Summarize your solution(s), re-state how the solution(s) would work to remedy the problematic situation, and you’re done with your proposal.
Organizing your proposal

You will format your paper in sections. Your paper must follow this exact structure:
(Use these headers in your proposal)

Cover letter
This one-page letter introduces your audience to the problem, its significance, and your proposal to solve the problem. It should be addressed to a specific individual or group.
Summary
This section summarizes the problem, its background, the proposal, and justification in one paragraph.
Problem
This is a one-sentence description of the problem.

Background to the problem
This section is an introduction to the problem.
1.    Describe the problem, its background/history, and its significance.
2.    Convince your audience that this is a real problem, and something needs to be done about it.
3.    Make it personal or show how it affects the reader.
4.    Present your proposal (thesis statement) concisely.

The Proposal

After showing a problem really exists in the introduction, you need to show your solution, one which is solvable, doable, and practical.  Explain your proposal in detail and justify it (with step-by-step specifics on how your solution works):

1.    How much money it will cost?
2.    Who will be responsible for implementing it?
3.    How easily it can be implemented
4.    How much time it will take to set it up and make it work?
5.    What kinds of materials and labor are needed to make it work?
6.    How it addresses the problem

Give reasons for your audience to implement your proposal. Show how the benefits of your solution outweigh the costs. If the costs are high, appeal to the values of the audience by showing that your proposal will lead to actions that lead to consequences that your audience values.

    Use causal arguments
Show how one consequence will lead to another until the problem is solved.
    Use analogy
Perhaps your solution or a similar one elsewhere is successful.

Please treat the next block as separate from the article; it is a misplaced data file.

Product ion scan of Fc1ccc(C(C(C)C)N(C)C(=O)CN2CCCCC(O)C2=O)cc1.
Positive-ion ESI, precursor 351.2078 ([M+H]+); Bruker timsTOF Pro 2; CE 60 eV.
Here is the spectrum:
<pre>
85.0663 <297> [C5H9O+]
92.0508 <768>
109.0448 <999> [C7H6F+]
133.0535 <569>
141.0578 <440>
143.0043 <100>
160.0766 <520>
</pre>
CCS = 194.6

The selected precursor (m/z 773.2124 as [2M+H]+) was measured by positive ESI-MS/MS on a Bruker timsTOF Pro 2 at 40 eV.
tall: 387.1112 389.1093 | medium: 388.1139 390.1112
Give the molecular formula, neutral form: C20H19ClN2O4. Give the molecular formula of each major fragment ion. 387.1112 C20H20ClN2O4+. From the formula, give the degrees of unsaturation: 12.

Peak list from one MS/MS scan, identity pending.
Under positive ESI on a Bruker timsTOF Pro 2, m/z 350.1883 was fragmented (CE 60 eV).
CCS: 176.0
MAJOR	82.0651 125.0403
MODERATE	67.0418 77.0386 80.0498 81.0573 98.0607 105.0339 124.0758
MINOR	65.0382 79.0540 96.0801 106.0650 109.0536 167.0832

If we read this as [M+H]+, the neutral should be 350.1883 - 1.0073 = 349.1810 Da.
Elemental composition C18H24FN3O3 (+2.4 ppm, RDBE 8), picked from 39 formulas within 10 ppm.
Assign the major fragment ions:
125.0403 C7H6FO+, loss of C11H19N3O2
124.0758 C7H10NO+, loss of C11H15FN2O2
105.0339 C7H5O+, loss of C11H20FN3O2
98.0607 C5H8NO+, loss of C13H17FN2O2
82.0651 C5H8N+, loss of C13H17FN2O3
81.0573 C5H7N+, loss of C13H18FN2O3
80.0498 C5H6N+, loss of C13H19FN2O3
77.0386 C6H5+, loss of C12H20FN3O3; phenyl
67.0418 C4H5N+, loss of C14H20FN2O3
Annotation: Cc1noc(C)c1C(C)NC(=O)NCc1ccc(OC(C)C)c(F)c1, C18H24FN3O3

Use precedent
Perhaps your solution or a similar has been successful in the past. If a similar solution was not successful, show how your situation is different so that the solution will now work in your situation.
    Justify your argument

Give reasons for your audience to implement your proposal (other than those which relate to its being able to solve the problem by giving arguments from the heart and from values). Show how the benefits of your solution outweigh the costs. If the costs are high, appeal to the values of the audience by showing that your proposal will lead to actions that lead to consequences that your audience values.

Counterargument
Summary and rebuttal of opposing views (Counterargument).  When you address your counterargument, you must refer to a SPECIFIC outside source/author that would disagree with your proposal.

Conclusion
Sum up the main points and state your case clearly and directly, so that your audience feels convinced to do something about the problem, preferably adopt your proposal.

You have written a 1-page letter that introduces your audience to the problem, its significance, and your proposal to solve the problem. It should be addressed to a specific individual or group.
You have summarized the problem, its background, the proposal, and justification in one paragraph.

Problem
This is a one-sentence description of the problem.
Background to the problem
This section is an introduction to the problem.

You have shown your solution:
1.    how much money it will cost?
2.    who will be responsible for implementing it?
3.    how easily it can be implemented
4.    how much time it will take to set it up and make it work
5.    what kinds of materials and labor are needed to make it work
6.    how it addresses the problem

You have given specific reasons to implement your proposal. You have shown how the benefits of your solution outweigh the costs. 
Counterargument

You have addressed the counterargument using a specific source (from your research) and have rebutted that argument.

Conclusion
Sum up the main points and state your case clearly and directly, so that your audience feels convinced to do something about the problem, preferably adopt your proposal.

Inclusion and analysis of at least 6 outside sources that are credible. (You have also included a chapter from The Omnivores Dilemma or an article from Food Matters as a source.
You have used in-text quotations properly within your paper and have included a quote from each of your sources

Proper grammar and spelling

Correct MLA style